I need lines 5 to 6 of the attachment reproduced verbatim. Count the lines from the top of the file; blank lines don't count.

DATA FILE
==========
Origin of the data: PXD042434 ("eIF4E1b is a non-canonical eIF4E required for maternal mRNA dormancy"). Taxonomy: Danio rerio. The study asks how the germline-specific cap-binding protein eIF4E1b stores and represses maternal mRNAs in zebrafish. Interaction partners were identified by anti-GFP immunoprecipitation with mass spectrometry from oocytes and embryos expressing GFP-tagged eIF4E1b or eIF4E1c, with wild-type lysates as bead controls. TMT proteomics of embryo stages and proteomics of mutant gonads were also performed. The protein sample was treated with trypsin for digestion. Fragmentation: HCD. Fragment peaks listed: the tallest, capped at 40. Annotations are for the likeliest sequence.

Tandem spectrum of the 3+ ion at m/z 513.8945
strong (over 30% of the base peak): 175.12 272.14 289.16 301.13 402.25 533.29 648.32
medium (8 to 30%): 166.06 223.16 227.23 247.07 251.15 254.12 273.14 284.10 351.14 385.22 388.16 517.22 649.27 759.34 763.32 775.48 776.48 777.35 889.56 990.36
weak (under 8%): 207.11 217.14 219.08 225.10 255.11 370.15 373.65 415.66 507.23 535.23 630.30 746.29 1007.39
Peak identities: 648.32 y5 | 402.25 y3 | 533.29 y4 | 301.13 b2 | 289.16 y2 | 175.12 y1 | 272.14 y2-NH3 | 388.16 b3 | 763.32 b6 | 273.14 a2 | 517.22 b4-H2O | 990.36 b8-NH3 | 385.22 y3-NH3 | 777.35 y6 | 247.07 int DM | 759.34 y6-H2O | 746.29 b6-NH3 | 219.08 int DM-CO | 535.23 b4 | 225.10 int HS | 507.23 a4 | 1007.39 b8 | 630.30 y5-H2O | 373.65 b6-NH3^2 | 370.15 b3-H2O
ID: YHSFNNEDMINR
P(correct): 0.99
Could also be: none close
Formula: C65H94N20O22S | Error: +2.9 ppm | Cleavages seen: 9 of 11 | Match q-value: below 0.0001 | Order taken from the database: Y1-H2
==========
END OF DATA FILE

weak (under 8%): 207.11 217.14 219.08 225.10 255.11 370.15 373.65 415.66 507.23 535.23 630.30 746.29 1007.39
Peak identities: 648.32 y5 | 402.25 y3 | 533.29 y4 | 301.13 b2 | 289.16 y2 | 175.12 y1 | 272.14 y2-NH3 | 388.16 b3 | 763.32 b6 | 273.14 a2 | 517.22 b4-H2O | 990.36 b8-NH3 | 385.22 y3-NH3 | 777.35 y6 | 247.07 int DM | 759.34 y6-H2O | 746.29 b6-NH3 | 219.08 int DM-CO | 535.23 b4 | 225.10 int HS | 507.23 a4 | 1007.39 b8 | 630.30 y5-H2O | 373.65 b6-NH3^2 | 370.15 b3-H2O